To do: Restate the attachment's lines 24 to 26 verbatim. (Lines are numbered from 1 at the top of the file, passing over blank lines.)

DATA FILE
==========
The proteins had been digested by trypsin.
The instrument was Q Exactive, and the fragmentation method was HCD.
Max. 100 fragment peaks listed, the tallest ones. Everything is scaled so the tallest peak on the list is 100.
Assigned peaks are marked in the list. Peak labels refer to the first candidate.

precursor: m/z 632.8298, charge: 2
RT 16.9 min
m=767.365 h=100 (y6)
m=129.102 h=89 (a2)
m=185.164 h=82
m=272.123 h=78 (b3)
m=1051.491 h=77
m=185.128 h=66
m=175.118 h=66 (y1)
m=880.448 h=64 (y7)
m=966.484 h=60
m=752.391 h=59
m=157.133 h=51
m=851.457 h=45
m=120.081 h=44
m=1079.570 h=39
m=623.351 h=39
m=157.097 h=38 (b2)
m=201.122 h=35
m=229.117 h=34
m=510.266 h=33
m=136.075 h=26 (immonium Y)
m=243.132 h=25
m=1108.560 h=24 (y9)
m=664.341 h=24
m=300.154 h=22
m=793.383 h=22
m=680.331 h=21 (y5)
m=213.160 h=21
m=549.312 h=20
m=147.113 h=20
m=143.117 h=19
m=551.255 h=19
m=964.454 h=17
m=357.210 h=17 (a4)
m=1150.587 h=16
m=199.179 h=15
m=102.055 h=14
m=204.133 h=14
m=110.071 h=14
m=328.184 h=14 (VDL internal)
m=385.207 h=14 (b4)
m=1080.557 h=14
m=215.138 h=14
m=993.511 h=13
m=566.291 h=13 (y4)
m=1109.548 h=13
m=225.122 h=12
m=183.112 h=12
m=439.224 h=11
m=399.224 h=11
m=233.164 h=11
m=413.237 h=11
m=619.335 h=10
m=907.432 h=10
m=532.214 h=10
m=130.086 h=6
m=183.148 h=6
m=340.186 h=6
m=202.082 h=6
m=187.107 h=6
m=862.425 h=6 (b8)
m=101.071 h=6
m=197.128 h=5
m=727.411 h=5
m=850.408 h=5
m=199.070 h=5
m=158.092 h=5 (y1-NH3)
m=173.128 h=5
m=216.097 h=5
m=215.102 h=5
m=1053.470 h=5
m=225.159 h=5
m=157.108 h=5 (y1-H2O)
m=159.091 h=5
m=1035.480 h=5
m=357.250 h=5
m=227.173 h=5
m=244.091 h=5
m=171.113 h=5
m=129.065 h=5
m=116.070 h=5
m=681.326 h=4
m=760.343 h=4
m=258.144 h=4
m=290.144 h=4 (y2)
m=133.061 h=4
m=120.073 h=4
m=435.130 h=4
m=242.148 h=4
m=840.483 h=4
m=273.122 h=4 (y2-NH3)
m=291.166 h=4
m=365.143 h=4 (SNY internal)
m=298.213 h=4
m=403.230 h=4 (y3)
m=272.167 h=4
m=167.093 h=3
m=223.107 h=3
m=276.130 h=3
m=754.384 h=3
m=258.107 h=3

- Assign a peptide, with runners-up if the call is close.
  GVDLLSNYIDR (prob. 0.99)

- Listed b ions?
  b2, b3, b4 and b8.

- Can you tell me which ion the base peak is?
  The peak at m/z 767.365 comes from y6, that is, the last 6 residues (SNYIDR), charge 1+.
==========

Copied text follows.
m=229.117 h=34
m=510.266 h=33
m=136.075 h=26 (immonium Y)